- This article is an expansion of a section entitled Mania from within the main article: Bipolar disorder.
Mania is a medical condition characterised by severely elevated mood. Mania is most usually associated with bipolar disorder, where episodes of mania may cyclically alternate with episodes of depression. (Note: not all mania can be classified as bipolar disorder, as mania may result from other diseases or causes. However, bipolar disorder is the "classic" manic disease.) Hypomania is a less severe variant of mania, where there is less loss of control.
: Description Although "severely elevated mood" may sound pleasant to the unafflicted, the experience of mania is is often quite unpleasant and sometimes disturbing if not frightening for the person involved and may lead to impulsive behavior that may later be regretted. It can also often be complicated by the sufferer's lack of judgment and insight regarding periods of exacerbation of symptoms. Manic patients are frequently grandiose, irritable, belligerent, and frequently deny anything is wrong with them. Because mania frequently encourages high energy and decreased perception of need or ability to sleep, within a few days of a manic cycle, sleep-deprived psychosis may appear, further complicating the ability to think clearly. Racing thoughts and misperceptions lead to frustration and decreased ability to communicate with others.
In addition to decreased need for sleep, other manic symptoms include irritability, hypersexuality, hyper-religiosity, hyperactivity, talkativeness, flight-of-ideas, and grandiose ideas and plans. In manic and less severe, hypomanic cases, the afflicted person may engage in out of character behaviour such as questionable business transactions, wasteful expenditures of money, risky liaisons or highly vocal arguments uncharacteristic of previous behaviors. These behaviors increase stress in personal relationships, problems at work and increases the risk of altercations with law enforcement as well as being at high risk of impulsively taking part in activities potentially harmful to self and others.
- D = Distractibility
- I = Indiscretion (excessive pleasure activities)
- G = Grandiosity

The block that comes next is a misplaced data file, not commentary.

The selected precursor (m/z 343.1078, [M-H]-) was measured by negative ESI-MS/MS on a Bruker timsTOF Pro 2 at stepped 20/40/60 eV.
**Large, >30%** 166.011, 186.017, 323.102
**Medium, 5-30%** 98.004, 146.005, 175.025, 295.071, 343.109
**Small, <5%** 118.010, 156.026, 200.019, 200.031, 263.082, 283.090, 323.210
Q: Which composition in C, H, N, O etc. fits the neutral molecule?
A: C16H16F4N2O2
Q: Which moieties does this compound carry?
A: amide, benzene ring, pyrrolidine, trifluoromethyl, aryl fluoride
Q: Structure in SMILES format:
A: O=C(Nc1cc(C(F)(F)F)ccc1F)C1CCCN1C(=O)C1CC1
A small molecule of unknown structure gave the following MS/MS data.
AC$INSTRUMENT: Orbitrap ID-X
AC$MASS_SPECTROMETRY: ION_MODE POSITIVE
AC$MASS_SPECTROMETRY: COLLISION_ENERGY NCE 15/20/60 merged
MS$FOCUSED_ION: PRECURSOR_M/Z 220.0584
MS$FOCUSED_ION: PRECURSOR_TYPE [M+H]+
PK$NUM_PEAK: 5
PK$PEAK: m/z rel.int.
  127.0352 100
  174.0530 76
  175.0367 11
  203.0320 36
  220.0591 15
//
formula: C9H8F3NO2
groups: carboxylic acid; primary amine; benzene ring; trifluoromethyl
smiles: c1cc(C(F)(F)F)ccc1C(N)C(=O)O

- F = Flight of ideas
- A = Activity increased
- S = Sleep deficit
- T = Talkativeness (pressure speech)
Mixed states[edit | edit source]
Mania can be experienced at the same time as depression, in a mixed state. Dysphoric mania is primarily manic and a depressive mixed state is primarily depressed. This has caused speculation amongst doctors that mania and depression are two independent axes in a bipolar spectrum, rather than opposites.
- Main article: Manic episode: History of the disorder.
- Main article: Manic episode:Theoretical approaches.
- Main article: Manic episode:Epidemiology.
- Main article: Manic episode:Risk factors.
- Main article: Manic episode:Etiology.
- Main article: Manic episode:Diagnosis & evaluation.
- Main article: Manic episode:Comorbidity.
- Main article: Manic episode:Treatment.
- Main article: Manic episode:Prognosis.
- Main article: Manic episode:Service user page.
- Main article: Manic episode:Carer page.
: For the practitioner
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See also[edit | edit source]
- -mania (suffix)
- Bipolar disorder
- Clinical depression
Additional reading[edit | edit source]
College-level texts on abnormal psychology will contain a section on mania.
Reference[edit | edit source]
- Carlat DJ, The Psychiatric Review of Symptoms: A Screening Tool for Family Physicians, American Academy of Family Physicians, URL: http://www.aafp.org/afp/981101ap/carlat.html, Accessed on: August 13, 2005.
Other meanings[edit | edit source]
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